Science writer Simon Singh this morning won his Court of Appeal battle for the right to rely on the defence of fair comment in a libel action.
Singh was accused of libel by the British Chiropractic Association over an opinion piece he wrote in the Guardian in April 2008.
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He suggested there was a lack of evidence for the claims some chiropractors make on treating certain childhood conditions including colic and asthma.
The BCA alleged that Singh, in effect, had accused its leaders of knowingly supporting bogus treatments.
In a preliminary ruling at the High Court in May last year, Justice Eady held that Singh’s comments were factual assertions rather than expressions of opinion – which meant he could not use the defence of fair comment.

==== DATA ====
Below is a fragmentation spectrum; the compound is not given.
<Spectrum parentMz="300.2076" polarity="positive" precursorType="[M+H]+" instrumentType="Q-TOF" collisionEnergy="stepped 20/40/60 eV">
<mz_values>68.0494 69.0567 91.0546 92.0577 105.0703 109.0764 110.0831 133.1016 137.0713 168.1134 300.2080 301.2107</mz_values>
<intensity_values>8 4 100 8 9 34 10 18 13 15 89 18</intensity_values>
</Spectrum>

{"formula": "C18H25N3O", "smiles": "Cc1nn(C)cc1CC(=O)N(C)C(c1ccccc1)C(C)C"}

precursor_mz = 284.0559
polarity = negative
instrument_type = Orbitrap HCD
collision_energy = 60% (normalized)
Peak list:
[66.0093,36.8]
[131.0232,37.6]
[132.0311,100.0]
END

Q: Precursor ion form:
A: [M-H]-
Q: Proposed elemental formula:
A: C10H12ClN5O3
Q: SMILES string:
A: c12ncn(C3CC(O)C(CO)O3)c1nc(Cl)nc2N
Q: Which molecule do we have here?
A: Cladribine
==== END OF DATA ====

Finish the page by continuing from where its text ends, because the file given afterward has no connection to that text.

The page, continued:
Today, the Lord Chief Justice Lord Judge, Master of the Rolls Lord Neuberger and Lord Justice Sedley ruled the High Court judge had “erred in his approach” and allowed Singh’s appeal.
Singh described the ruling as “brilliant”, but added: “It is extraordinary this action has cost £200,000 to establish the meaning of a few words.”
The Singh case has become a cause celebre for science journalism and prompted calls for reforms to the defamation law to keep it out of scientific disputes.
After today’s ruling, Tracey Brown, spokeswoman for the Coalition for Libel Reform, said: “We are delighted with the judges’ ruling, but it does not go far enough.
“There is a cardiologist currently being sued by a device manufacturer, we have researchers who have been unable to publish their critique of lie detector technology because of threats of libel action.
“A major science journal is also currently being sued and our academics are being told to pull down blogs.
“We urgently need a public interest defence so that we can all be sure of our rights as publishers, writers, authors and academics.”